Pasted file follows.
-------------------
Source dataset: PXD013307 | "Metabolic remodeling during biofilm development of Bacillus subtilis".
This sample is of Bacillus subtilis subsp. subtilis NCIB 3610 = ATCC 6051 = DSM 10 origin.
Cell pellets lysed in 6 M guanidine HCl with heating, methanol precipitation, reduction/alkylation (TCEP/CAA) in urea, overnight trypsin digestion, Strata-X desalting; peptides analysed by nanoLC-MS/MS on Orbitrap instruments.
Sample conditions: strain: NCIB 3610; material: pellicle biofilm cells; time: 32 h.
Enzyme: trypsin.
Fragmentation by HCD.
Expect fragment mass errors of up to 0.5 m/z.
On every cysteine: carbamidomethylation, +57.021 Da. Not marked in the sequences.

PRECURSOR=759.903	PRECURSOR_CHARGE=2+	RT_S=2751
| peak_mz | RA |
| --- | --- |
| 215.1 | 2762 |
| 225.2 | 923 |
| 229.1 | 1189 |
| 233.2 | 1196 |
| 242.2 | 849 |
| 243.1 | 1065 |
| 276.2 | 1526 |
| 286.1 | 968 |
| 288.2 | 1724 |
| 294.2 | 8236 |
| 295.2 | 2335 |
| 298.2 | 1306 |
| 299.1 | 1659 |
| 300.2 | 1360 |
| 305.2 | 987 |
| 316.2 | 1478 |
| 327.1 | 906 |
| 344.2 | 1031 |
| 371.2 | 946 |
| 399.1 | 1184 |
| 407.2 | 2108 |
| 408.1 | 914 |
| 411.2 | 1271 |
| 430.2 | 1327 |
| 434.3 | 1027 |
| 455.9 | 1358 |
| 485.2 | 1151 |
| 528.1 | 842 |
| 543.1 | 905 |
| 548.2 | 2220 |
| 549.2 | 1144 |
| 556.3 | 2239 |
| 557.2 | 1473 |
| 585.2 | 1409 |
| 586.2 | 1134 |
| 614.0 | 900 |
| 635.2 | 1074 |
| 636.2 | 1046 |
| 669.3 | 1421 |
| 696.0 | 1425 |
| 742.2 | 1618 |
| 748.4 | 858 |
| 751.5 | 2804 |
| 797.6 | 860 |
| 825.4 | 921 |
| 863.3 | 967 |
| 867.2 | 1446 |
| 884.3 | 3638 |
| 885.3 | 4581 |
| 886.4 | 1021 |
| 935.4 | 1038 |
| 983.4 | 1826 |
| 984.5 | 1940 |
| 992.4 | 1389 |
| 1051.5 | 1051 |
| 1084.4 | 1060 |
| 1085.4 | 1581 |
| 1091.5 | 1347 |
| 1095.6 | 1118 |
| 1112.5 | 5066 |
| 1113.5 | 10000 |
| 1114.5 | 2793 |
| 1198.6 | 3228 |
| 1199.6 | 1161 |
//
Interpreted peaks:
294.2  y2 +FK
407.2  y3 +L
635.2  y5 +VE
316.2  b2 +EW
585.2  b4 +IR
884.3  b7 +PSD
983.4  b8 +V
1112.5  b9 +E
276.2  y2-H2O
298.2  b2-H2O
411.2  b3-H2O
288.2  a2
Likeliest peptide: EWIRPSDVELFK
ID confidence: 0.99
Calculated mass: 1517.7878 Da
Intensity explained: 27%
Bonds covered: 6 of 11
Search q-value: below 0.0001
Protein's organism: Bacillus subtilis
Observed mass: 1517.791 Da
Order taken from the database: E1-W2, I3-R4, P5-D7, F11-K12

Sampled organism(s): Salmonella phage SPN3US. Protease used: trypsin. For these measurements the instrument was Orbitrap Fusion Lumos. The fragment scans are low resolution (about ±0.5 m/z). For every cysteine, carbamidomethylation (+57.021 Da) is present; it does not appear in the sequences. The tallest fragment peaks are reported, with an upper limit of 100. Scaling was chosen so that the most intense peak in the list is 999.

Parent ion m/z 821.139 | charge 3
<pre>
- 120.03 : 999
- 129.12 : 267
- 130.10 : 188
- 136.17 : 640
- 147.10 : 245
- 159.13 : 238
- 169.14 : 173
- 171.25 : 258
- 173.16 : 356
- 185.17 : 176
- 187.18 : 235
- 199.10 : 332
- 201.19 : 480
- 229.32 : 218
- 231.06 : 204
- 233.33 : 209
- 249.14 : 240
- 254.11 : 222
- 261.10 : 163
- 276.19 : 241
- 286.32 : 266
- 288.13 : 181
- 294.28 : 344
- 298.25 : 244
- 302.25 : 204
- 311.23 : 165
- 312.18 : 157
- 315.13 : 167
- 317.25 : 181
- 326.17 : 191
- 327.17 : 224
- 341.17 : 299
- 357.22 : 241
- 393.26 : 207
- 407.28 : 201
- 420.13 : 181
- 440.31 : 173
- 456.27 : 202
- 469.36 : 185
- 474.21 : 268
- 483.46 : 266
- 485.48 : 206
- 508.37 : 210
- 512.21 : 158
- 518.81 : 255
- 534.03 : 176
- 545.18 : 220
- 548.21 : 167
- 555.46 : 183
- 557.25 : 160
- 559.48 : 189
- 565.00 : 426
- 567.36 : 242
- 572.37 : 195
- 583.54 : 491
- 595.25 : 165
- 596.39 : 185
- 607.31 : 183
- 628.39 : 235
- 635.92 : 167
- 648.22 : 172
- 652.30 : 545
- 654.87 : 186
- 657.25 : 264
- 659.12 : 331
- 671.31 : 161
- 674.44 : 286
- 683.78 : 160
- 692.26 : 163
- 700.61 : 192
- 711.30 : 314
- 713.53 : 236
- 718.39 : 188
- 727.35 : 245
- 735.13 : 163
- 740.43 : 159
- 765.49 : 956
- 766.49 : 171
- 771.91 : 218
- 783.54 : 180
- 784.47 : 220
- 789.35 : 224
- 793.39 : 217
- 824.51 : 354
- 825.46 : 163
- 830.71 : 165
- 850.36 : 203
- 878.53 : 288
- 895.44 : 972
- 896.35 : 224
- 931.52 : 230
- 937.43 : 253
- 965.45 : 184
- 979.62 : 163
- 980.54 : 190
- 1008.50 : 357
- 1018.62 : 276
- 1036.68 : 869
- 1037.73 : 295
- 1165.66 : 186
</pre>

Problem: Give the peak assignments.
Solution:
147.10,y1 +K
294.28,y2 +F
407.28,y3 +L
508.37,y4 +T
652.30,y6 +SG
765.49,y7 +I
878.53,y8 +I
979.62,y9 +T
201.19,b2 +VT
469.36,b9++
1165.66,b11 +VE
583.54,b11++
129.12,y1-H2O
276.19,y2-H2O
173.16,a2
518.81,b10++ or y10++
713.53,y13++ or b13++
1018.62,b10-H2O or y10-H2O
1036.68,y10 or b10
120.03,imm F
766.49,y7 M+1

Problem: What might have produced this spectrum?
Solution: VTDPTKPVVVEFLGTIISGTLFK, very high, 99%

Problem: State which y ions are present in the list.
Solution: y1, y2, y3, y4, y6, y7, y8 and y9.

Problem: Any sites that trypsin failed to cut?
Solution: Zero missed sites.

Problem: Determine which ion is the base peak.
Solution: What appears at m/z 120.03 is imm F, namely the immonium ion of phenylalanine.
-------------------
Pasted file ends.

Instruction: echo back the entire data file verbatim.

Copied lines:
Source dataset: PXD013307 | "Metabolic remodeling during biofilm development of Bacillus subtilis".
This sample is of Bacillus subtilis subsp. subtilis NCIB 3610 = ATCC 6051 = DSM 10 origin.
Cell pellets lysed in 6 M guanidine HCl with heating, methanol precipitation, reduction/alkylation (TCEP/CAA) in urea, overnight trypsin digestion, Strata-X desalting; peptides analysed by nanoLC-MS/MS on Orbitrap instruments.
Sample conditions: strain: NCIB 3610; material: pellicle biofilm cells; time: 32 h.
Enzyme: trypsin.
Fragmentation by HCD.
Expect fragment mass errors of up to 0.5 m/z.
On every cysteine: carbamidomethylation, +57.021 Da. Not marked in the sequences.

PRECURSOR=759.903	PRECURSOR_CHARGE=2+	RT_S=2751
| peak_mz | RA |
| --- | --- |
| 215.1 | 2762 |
| 225.2 | 923 |
| 229.1 | 1189 |
| 233.2 | 1196 |
| 242.2 | 849 |
| 243.1 | 1065 |
| 276.2 | 1526 |
| 286.1 | 968 |
| 288.2 | 1724 |
| 294.2 | 8236 |
| 295.2 | 2335 |
| 298.2 | 1306 |
| 299.1 | 1659 |
| 300.2 | 1360 |
| 305.2 | 987 |
| 316.2 | 1478 |
| 327.1 | 906 |
| 344.2 | 1031 |
| 371.2 | 946 |
| 399.1 | 1184 |
| 407.2 | 2108 |
| 408.1 | 914 |
| 411.2 | 1271 |
| 430.2 | 1327 |
| 434.3 | 1027 |
| 455.9 | 1358 |
| 485.2 | 1151 |
| 528.1 | 842 |
| 543.1 | 905 |
| 548.2 | 2220 |
| 549.2 | 1144 |
| 556.3 | 2239 |
| 557.2 | 1473 |
| 585.2 | 1409 |
| 586.2 | 1134 |
| 614.0 | 900 |
| 635.2 | 1074 |
| 636.2 | 1046 |
| 669.3 | 1421 |
| 696.0 | 1425 |
| 742.2 | 1618 |
| 748.4 | 858 |
| 751.5 | 2804 |
| 797.6 | 860 |
| 825.4 | 921 |
| 863.3 | 967 |
| 867.2 | 1446 |
| 884.3 | 3638 |
| 885.3 | 4581 |
| 886.4 | 1021 |
| 935.4 | 1038 |
| 983.4 | 1826 |
| 984.5 | 1940 |
| 992.4 | 1389 |
| 1051.5 | 1051 |
| 1084.4 | 1060 |
| 1085.4 | 1581 |
| 1091.5 | 1347 |
| 1095.6 | 1118 |
| 1112.5 | 5066 |
| 1113.5 | 10000 |
| 1114.5 | 2793 |
| 1198.6 | 3228 |
| 1199.6 | 1161 |
//
Interpreted peaks:
294.2  y2 +FK
407.2  y3 +L
635.2  y5 +VE
316.2  b2 +EW
585.2  b4 +IR
884.3  b7 +PSD
983.4  b8 +V
1112.5  b9 +E
276.2  y2-H2O
298.2  b2-H2O
411.2  b3-H2O
288.2  a2
Likeliest peptide: EWIRPSDVELFK
ID confidence: 0.99
Calculated mass: 1517.7878 Da
Intensity explained: 27%
Bonds covered: 6 of 11
Search q-value: below 0.0001
Protein's organism: Bacillus subtilis
Observed mass: 1517.791 Da
Order taken from the database: E1-W2, I3-R4, P5-D7, F11-K12

Sampled organism(s): Salmonella phage SPN3US. Protease used: trypsin. For these measurements the instrument was Orbitrap Fusion Lumos. The fragment scans are low resolution (about ±0.5 m/z). For every cysteine, carbamidomethylation (+57.021 Da) is present; it does not appear in the sequences. The tallest fragment peaks are reported, with an upper limit of 100. Scaling was chosen so that the most intense peak in the list is 999.

Parent ion m/z 821.139 | charge 3
<pre>
- 120.03 : 999
- 129.12 : 267
- 130.10 : 188
- 136.17 : 640
- 147.10 : 245
- 159.13 : 238
- 169.14 : 173
- 171.25 : 258
- 173.16 : 356
- 185.17 : 176
- 187.18 : 235
- 199.10 : 332
- 201.19 : 480
- 229.32 : 218
- 231.06 : 204
- 233.33 : 209
- 249.14 : 240
- 254.11 : 222
- 261.10 : 163
- 276.19 : 241
- 286.32 : 266
- 288.13 : 181
- 294.28 : 344
- 298.25 : 244
- 302.25 : 204
- 311.23 : 165
- 312.18 : 157
- 315.13 : 167
- 317.25 : 181
- 326.17 : 191
- 327.17 : 224
- 341.17 : 299
- 357.22 : 241
- 393.26 : 207
- 407.28 : 201
- 420.13 : 181
- 440.31 : 173
- 456.27 : 202
- 469.36 : 185
- 474.21 : 268
- 483.46 : 266
- 485.48 : 206
- 508.37 : 210
- 512.21 : 158
- 518.81 : 255
- 534.03 : 176
- 545.18 : 220
- 548.21 : 167
- 555.46 : 183
- 557.25 : 160
- 559.48 : 189
- 565.00 : 426
- 567.36 : 242
- 572.37 : 195
- 583.54 : 491
- 595.25 : 165
- 596.39 : 185
- 607.31 : 183
- 628.39 : 235
- 635.92 : 167
- 648.22 : 172
- 652.30 : 545
- 654.87 : 186
- 657.25 : 264
- 659.12 : 331
- 671.31 : 161
- 674.44 : 286
- 683.78 : 160
- 692.26 : 163
- 700.61 : 192
- 711.30 : 314
- 713.53 : 236
- 718.39 : 188
- 727.35 : 245
- 735.13 : 163
- 740.43 : 159
- 765.49 : 956
- 766.49 : 171
- 771.91 : 218
- 783.54 : 180
- 784.47 : 220
- 789.35 : 224
- 793.39 : 217
- 824.51 : 354
- 825.46 : 163
- 830.71 : 165
- 850.36 : 203
- 878.53 : 288
- 895.44 : 972
- 896.35 : 224
- 931.52 : 230
- 937.43 : 253
- 965.45 : 184
- 979.62 : 163
- 980.54 : 190
- 1008.50 : 357
- 1018.62 : 276
- 1036.68 : 869
- 1037.73 : 295
- 1165.66 : 186
</pre>

Problem: Give the peak assignments.
Solution:
147.10,y1 +K
294.28,y2 +F
407.28,y3 +L
508.37,y4 +T
652.30,y6 +SG
765.49,y7 +I
878.53,y8 +I
979.62,y9 +T
201.19,b2 +VT
469.36,b9++
1165.66,b11 +VE
583.54,b11++
129.12,y1-H2O
276.19,y2-H2O
173.16,a2
518.81,b10++ or y10++
713.53,y13++ or b13++
1018.62,b10-H2O or y10-H2O
1036.68,y10 or b10
120.03,imm F
766.49,y7 M+1

Problem: What might have produced this spectrum?
Solution: VTDPTKPVVVEFLGTIISGTLFK, very high, 99%

Problem: State which y ions are present in the list.
Solution: y1, y2, y3, y4, y6, y7, y8 and y9.

Problem: Any sites that trypsin failed to cut?
Solution: Zero missed sites.

Problem: Determine which ion is the base peak.
Solution: What appears at m/z 120.03 is imm F, namely the immonium ion of phenylalanine.